"Johnny Tremain, a young apprentice silversmith, is caught up in the danger and excitement of Boston in the 1770s, just before the Revolutionary War." When I first read this on the back of the book "Johnny Tremain" I thought the book would exceed at making me beg for more pages at the end, boy was I wrong. When it comes to details about the setting and characters this book has just to many characters and not enough details about Boston. If didn't know about the capitol of Massachusetts I would have guessed this city was just some small port town, when in reality during the 1770s Boston was a large, complex, and important city in Massachusetts. This book is very adverse, there are so many characters thrown at you at the beginning of the book with so few details. These facts lead me to the thesis of my book review this book lacks in Character details, historically true settings, and it is about a time in history that is very depressing but this isn't even figured out until half way through the book.
irst, in the book we are introduced to about eight characters at once, which wouldn't be bad if the author had been rational and the important details were left in and the huge amount of details that will never be important in the story had been taken out. Like for instance: "In revolutionary Boston, Johnny Tremain is an apprentice in the household of Mr. Lapham, an old master silversmith who lives with a daughter-in-law, Mrs. Lapham, and his four grandchildren: Madge, Dorcas, Cilla, and Isannah." This gives absolutely no details about some characters that are very important latter on in the story.
"Johnny serves with two other apprentice boys, Dove and Dusty." Again to few details to understand whom these characters are, these details are revealed in very small amounts, very slowly. So therefore there is not enough details about the important characters so you cannot fully understand and enjoy the early parts of the story until these details are barely revealed later on.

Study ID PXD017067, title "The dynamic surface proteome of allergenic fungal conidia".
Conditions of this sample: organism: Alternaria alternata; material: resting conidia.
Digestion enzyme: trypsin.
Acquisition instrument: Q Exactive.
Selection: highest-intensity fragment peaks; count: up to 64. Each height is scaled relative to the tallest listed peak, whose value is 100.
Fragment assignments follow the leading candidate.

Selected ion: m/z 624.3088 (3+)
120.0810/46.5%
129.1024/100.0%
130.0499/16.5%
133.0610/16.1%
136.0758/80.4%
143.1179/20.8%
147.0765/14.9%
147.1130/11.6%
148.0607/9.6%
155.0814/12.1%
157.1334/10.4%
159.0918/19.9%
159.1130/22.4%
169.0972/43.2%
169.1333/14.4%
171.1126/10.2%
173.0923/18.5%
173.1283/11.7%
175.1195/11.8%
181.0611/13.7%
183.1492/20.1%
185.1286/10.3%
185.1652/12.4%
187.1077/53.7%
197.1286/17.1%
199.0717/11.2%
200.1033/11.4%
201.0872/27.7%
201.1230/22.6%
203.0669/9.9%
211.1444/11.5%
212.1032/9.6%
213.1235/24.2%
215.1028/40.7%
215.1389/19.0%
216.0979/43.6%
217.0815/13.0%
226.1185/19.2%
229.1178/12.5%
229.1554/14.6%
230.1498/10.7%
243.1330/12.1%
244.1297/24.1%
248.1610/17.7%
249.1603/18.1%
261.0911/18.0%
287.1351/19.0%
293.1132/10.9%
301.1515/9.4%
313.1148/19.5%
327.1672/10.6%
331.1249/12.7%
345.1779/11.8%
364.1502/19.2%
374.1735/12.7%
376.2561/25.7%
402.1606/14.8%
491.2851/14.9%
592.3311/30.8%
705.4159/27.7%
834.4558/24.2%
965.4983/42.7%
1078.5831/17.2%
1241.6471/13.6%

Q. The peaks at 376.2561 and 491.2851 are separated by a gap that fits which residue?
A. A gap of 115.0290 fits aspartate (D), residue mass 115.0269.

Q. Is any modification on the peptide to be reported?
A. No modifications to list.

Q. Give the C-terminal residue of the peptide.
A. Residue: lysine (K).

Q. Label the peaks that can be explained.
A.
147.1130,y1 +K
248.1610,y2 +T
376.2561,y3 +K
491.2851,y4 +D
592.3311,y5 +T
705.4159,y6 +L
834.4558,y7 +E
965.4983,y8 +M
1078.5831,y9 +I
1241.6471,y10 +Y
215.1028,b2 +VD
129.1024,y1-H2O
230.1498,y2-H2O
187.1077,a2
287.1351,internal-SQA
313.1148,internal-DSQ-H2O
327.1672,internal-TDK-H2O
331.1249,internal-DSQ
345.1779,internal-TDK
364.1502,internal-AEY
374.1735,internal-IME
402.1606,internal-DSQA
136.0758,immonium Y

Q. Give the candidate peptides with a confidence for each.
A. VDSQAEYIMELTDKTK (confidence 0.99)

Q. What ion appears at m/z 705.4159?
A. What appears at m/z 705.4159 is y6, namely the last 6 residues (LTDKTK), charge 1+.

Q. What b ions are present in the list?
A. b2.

Next, the historically true settings compared to the setting of this book is terrible, Boston is made into just another small town when really during those times it was really a large and important port city. The loyalists are made into a large group when really almost all people in Boston were Patriots. "They were firing squads" this is one of the only historically true part of the story is that the British would persecute and kill deserters, rebels, and thieves. "The firing squads were meant to search and destroy rebels and deserters." This is one of the only other historical examples in the book and explains the use of British soldiers before the Revolutionary War began. So furthermore, the book has very few historical examples concerning the setting.
Additionally, this time in history is very depressing making the semi-happy beginning part of the story seem to contradict the true history of the time period. The story takes place 3 years after the Boston Massacre, and ends right after the battle at Lexington and assault of the Patriots munitions stored at Concord. "It was only 3 years after the Boston Massacre, and the people of Boston were split between the poor Patriots and the rich Loyalists." The battle of Lexington is very depressing because one of Johnny's friends gets mortally wounded in the British regiment's first volley. " Most citizens of Boston that can't raise enough money for learning a specific trade will have to reduce themselves to thievery." In light of this, this book is very depressing because of the time it takes place during.
Lastly, this book lacks detail of characters, Historically accurate settings, and is very depressing. This book I suggest to no one because I t is flawed in all of those ways. In my opinion this book should have never been written with such a semi-happy beginning but a totally depressing middle and end. What I learned most from this book is basically how one went about becoming a silversmith and how a silversmith works and how they are valued to that period in histories society. So I will leave you thinking, why would the author write such a depressing book? How did she go about getting it approved as 8th grade reading book when it was much to depressing for me? I felt like calling Johnny Tremain a loser for some of the stupid things he did.